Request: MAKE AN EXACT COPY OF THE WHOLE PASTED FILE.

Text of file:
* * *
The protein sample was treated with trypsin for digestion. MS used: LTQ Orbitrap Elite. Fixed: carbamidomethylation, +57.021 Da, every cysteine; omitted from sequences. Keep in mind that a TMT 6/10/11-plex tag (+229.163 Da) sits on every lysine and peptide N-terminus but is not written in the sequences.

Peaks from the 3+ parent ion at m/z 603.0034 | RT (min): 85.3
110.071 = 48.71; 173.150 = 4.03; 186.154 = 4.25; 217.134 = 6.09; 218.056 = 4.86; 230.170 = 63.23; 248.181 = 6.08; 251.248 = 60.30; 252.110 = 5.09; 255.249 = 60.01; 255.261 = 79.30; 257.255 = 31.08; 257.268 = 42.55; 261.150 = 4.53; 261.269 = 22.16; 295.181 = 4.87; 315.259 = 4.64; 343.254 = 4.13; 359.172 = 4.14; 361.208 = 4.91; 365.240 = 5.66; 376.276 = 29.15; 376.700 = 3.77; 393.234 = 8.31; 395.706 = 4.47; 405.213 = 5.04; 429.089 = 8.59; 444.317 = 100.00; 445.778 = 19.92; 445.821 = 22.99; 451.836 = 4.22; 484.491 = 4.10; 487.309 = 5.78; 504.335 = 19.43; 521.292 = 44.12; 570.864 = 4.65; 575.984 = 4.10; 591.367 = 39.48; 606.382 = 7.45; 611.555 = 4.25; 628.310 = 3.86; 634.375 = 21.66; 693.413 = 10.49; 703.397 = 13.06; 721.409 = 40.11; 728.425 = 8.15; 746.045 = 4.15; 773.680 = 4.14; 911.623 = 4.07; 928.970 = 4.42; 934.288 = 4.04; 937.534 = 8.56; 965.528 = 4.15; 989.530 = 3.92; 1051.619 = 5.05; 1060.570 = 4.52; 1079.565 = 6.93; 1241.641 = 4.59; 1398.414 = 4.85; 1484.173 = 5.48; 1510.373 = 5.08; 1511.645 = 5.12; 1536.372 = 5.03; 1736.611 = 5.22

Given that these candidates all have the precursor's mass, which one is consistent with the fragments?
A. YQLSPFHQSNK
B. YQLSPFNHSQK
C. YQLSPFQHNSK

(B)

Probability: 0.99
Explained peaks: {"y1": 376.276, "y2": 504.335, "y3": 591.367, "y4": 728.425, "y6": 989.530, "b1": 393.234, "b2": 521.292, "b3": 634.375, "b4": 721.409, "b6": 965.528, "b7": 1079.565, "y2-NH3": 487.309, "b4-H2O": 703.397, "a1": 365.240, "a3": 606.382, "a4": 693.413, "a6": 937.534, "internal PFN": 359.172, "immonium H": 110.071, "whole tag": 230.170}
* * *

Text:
The protein sample was treated with trypsin for digestion. MS used: LTQ Orbitrap Elite. Fixed: carbamidomethylation, +57.021 Da, every cysteine; omitted from sequences. Keep in mind that a TMT 6/10/11-plex tag (+229.163 Da) sits on every lysine and peptide N-terminus but is not written in the sequences.

Peaks from the 3+ parent ion at m/z 603.0034 | RT (min): 85.3
110.071 = 48.71; 173.150 = 4.03; 186.154 = 4.25; 217.134 = 6.09; 218.056 = 4.86; 230.170 = 63.23; 248.181 = 6.08; 251.248 = 60.30; 252.110 = 5.09; 255.249 = 60.01; 255.261 = 79.30; 257.255 = 31.08; 257.268 = 42.55; 261.150 = 4.53; 261.269 = 22.16; 295.181 = 4.87; 315.259 = 4.64; 343.254 = 4.13; 359.172 = 4.14; 361.208 = 4.91; 365.240 = 5.66; 376.276 = 29.15; 376.700 = 3.77; 393.234 = 8.31; 395.706 = 4.47; 405.213 = 5.04; 429.089 = 8.59; 444.317 = 100.00; 445.778 = 19.92; 445.821 = 22.99; 451.836 = 4.22; 484.491 = 4.10; 487.309 = 5.78; 504.335 = 19.43; 521.292 = 44.12; 570.864 = 4.65; 575.984 = 4.10; 591.367 = 39.48; 606.382 = 7.45; 611.555 = 4.25; 628.310 = 3.86; 634.375 = 21.66; 693.413 = 10.49; 703.397 = 13.06; 721.409 = 40.11; 728.425 = 8.15; 746.045 = 4.15; 773.680 = 4.14; 911.623 = 4.07; 928.970 = 4.42; 934.288 = 4.04; 937.534 = 8.56; 965.528 = 4.15; 989.530 = 3.92; 1051.619 = 5.05; 1060.570 = 4.52; 1079.565 = 6.93; 1241.641 = 4.59; 1398.414 = 4.85; 1484.173 = 5.48; 1510.373 = 5.08; 1511.645 = 5.12; 1536.372 = 5.03; 1736.611 = 5.22

Given that these candidates all have the precursor's mass, which one is consistent with the fragments?
A. YQLSPFHQSNK
B. YQLSPFNHSQK
C. YQLSPFQHNSK

(B)

Probability: 0.99
Explained peaks: {"y1": 376.276, "y2": 504.335, "y3": 591.367, "y4": 728.425, "y6": 989.530, "b1": 393.234, "b2": 521.292, "b3": 634.375, "b4": 721.409, "b6": 965.528, "b7": 1079.565, "y2-NH3": 487.309, "b4-H2O": 703.397, "a1": 365.240, "a3": 606.382, "a4": 693.413, "a6": 937.534, "internal PFN": 359.172, "immonium H": 110.071, "whole tag": 230.170}